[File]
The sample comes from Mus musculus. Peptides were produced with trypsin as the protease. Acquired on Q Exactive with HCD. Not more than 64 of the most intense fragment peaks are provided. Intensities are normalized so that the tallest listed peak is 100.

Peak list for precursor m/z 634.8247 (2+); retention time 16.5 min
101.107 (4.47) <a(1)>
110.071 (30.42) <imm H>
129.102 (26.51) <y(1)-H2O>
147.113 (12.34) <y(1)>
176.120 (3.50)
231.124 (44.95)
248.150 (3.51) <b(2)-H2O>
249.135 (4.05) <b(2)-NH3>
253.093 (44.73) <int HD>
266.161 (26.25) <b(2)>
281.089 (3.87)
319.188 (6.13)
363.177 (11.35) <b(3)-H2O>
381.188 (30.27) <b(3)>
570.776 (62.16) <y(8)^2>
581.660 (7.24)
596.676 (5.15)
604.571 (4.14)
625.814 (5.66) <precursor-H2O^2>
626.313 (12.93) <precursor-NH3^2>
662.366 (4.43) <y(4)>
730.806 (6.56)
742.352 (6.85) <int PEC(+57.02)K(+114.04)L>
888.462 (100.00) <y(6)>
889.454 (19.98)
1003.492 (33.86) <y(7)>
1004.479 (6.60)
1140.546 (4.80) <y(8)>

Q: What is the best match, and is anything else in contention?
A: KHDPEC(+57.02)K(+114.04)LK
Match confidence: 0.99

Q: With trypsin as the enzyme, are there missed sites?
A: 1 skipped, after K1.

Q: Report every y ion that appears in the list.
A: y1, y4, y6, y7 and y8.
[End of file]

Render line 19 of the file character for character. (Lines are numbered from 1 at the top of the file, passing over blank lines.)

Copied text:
596.676 (5.15)